For the most part, I enjoyed the old-fashioned feeling of this book, and the writing style really appealed to me. The only thing that bothered me was that Elizabeth Enright was very fond of similes and metaphors, and after a  while, I felt like I was tripping over them. I also thought they reminded me of the author's presence too often. Figures of speech cropped up no matter whose point of view we were supposed to be in, and they all sounded like they came from the same voice.

The tail-end of the book is really great, though. Oliver gets a chance to have his own Saturday, and being in his six-year-old mind is a definite treat. I thought his story was the only one that fully lived up to the spirit of I.S.A.A.C.

Monday, April 4, 2011

Book Review: Altogether, One at a Time by E.L. Konigsburg (1971)

Altogether, One at a Time, a slim book containing four short stories, was originally published in 1971. Each story tells of a particular incident that changes the life of the main character in a profound way.

In "Inviting Jason," the main character's mother forces him to invite a kid he hates to his birthday party. "The Night of the Leonids" is about a boy and his grandmother whose opportunity to see a star formation that only occurs every thirty-three and a third years is thwarted by cloudy weather. "Camp Fat" is the story of a girl who goes to camp to lose weight and encounters a mysterious counselor who comes to her bedside each night with encouragement and advice. In "Momma at the Pearly Gates," a young girl relates the story of how her mother overcame racism in her public elementary school.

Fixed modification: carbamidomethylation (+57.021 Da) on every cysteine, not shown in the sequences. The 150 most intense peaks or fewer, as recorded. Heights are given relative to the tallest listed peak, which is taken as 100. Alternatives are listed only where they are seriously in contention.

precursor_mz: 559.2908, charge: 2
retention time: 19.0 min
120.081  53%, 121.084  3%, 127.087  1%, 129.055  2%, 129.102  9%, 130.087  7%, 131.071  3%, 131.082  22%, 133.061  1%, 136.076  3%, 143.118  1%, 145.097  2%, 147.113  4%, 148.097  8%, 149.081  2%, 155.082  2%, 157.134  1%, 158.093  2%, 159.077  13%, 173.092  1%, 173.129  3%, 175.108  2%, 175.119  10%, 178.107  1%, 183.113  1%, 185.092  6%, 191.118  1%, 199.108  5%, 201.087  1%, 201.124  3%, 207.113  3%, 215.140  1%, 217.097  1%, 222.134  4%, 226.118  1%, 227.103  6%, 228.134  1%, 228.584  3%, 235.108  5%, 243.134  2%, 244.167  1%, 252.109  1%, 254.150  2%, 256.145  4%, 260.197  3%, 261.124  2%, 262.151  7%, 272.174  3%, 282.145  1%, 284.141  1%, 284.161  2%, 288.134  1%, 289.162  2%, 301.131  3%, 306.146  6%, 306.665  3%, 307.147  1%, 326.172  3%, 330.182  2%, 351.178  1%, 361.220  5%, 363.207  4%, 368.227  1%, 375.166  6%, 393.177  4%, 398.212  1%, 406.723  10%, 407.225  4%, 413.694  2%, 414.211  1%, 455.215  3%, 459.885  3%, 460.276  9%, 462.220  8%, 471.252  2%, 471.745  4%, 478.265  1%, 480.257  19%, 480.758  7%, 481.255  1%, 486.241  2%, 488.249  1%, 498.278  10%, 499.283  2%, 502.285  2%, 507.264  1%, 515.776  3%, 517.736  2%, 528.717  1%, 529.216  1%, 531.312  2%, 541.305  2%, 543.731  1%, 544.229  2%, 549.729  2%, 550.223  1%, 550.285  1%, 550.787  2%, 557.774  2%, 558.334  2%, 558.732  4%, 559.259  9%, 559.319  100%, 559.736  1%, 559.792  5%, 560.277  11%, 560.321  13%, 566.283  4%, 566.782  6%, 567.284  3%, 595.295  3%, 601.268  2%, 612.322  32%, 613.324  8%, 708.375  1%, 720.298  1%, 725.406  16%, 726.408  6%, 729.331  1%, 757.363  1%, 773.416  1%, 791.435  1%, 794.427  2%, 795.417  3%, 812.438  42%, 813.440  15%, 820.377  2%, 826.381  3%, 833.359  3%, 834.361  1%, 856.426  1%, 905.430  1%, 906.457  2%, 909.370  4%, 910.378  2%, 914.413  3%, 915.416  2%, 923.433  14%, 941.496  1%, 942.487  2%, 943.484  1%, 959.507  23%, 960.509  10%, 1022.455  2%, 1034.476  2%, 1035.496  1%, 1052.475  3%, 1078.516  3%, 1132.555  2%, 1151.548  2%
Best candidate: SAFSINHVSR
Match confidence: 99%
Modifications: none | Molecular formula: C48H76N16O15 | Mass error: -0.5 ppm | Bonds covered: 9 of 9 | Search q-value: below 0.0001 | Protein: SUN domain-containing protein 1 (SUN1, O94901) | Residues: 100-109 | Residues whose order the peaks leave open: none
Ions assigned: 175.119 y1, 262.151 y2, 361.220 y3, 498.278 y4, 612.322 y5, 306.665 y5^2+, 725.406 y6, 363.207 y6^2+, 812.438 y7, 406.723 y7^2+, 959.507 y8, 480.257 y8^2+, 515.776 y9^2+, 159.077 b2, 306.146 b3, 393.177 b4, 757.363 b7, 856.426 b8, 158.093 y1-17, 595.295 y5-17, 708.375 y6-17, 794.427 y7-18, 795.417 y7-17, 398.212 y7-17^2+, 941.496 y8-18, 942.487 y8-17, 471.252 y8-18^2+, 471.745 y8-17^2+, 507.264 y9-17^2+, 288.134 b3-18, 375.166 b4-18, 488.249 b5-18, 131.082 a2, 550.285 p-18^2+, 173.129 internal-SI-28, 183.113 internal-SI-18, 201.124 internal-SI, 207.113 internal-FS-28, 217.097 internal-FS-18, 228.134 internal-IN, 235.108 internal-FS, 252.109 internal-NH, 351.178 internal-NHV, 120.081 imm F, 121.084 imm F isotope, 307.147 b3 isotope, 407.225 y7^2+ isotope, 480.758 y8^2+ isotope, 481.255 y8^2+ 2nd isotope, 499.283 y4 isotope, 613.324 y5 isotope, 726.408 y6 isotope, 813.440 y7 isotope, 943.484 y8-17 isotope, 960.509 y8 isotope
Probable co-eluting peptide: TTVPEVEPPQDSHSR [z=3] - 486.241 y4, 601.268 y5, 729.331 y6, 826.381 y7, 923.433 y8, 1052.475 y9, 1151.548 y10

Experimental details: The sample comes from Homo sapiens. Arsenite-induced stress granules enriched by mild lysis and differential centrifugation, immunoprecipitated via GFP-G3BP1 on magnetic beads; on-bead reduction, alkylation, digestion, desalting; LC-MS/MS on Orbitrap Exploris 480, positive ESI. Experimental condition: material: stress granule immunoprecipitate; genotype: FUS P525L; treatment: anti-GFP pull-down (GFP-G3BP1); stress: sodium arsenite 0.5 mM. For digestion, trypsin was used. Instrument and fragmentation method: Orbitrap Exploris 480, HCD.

Though each story is thematically different, they do share some stylistic similarities. Each story begins in the midst of the action, with not much build-up, and no wasted words. I felt like I got to know the characters instantly, which really paid off when each story reached its pivotal moment. I was also really impressed at the subtle differences between the four main characters' voices. Some authors' characters all sound the same, but these truly sounded like four different people, with four distinct personalities.  

Short stories are not very popular among children, but the "Camp Fat" story, especially, has a creepiness to it that will be appealing to Goosebumps fans, and kids who like scary stuff. I actually think any of the stories with the possible exception of the last one, still felt fairly contemporary and could still appeal to a contemporary audience. I also think this book would have come in really handy when I was taking creative writing classes. These are very well-written short stories, and when I do start writing again, I might revisit this book for a refresher.

Saturday, April 2, 2011

All About the Rainbow Magic Series

The Rainbow Magic books by Daisy Meadows are a popular series of chapter books about fairies. Parents have been asking me about them in the library recently, so I thought I'd read a few random titles to get a better sense of what they're about.

The books I chose were Thea the Thursday FairyChloe the Topaz FairyDanielle the Daisy Fairy, and Poppy the Piano Fairy. After reading all four titles, here's what I learned: